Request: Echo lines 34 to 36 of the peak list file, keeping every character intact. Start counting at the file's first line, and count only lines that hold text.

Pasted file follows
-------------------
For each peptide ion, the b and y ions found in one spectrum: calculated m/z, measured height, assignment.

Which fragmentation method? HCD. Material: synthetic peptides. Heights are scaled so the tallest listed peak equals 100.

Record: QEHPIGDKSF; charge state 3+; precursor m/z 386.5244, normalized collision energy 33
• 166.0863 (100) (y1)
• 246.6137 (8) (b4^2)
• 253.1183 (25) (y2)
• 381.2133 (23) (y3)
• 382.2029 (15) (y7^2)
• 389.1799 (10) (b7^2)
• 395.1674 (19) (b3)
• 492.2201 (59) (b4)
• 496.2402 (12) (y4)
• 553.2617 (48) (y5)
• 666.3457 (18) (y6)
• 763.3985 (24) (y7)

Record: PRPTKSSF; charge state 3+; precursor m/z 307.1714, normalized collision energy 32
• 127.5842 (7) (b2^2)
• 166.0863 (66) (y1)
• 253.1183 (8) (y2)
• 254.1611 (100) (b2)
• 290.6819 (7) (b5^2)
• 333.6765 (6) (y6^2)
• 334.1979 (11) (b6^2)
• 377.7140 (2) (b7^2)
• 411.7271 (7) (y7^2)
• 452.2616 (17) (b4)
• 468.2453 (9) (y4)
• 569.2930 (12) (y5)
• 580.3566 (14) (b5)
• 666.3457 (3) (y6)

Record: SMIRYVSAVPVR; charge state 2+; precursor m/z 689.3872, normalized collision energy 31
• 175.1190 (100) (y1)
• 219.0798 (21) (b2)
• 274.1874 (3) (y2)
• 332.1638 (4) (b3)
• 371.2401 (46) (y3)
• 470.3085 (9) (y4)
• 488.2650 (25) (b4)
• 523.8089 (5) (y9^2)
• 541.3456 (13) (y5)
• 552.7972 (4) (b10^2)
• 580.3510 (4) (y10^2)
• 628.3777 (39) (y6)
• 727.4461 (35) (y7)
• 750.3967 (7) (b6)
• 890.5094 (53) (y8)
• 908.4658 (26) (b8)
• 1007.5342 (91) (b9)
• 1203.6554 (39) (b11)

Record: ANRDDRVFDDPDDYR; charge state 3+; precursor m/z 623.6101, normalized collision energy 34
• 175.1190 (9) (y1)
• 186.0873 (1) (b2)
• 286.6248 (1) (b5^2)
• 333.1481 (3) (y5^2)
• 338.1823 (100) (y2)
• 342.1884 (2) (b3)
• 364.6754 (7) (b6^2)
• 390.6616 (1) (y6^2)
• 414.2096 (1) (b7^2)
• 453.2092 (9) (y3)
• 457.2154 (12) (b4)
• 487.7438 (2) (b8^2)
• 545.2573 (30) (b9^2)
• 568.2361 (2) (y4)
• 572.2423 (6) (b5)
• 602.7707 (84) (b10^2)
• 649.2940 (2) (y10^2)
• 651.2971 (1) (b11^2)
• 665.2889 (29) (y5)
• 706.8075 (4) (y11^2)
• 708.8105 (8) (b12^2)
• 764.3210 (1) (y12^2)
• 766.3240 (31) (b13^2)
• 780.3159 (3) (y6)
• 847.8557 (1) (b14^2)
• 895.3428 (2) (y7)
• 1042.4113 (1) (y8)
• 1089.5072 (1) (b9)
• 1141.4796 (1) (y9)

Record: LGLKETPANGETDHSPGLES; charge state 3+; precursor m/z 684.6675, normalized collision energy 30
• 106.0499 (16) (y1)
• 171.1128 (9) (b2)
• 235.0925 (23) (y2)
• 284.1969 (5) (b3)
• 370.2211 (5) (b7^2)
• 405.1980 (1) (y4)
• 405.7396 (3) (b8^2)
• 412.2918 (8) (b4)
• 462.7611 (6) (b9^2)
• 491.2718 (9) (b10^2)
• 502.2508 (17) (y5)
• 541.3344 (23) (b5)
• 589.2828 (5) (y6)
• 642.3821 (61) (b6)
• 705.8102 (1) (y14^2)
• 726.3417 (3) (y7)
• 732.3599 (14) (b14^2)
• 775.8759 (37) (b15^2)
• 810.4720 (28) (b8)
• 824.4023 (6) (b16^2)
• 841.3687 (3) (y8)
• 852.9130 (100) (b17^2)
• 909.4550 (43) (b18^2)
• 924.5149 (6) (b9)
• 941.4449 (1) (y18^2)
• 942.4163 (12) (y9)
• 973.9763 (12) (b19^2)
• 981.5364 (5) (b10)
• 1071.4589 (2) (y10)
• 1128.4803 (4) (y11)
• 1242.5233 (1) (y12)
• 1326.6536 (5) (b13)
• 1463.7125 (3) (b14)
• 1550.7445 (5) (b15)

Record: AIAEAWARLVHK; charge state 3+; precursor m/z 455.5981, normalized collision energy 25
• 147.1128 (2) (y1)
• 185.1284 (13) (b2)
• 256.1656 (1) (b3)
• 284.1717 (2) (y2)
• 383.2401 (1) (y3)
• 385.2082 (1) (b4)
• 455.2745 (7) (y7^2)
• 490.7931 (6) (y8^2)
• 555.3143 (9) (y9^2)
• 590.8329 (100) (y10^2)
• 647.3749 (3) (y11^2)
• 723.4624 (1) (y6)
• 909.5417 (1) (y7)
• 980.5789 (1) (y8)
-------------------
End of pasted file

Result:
• 274.1874 (3) (y2)
• 332.1638 (4) (b3)
• 371.2401 (46) (y3)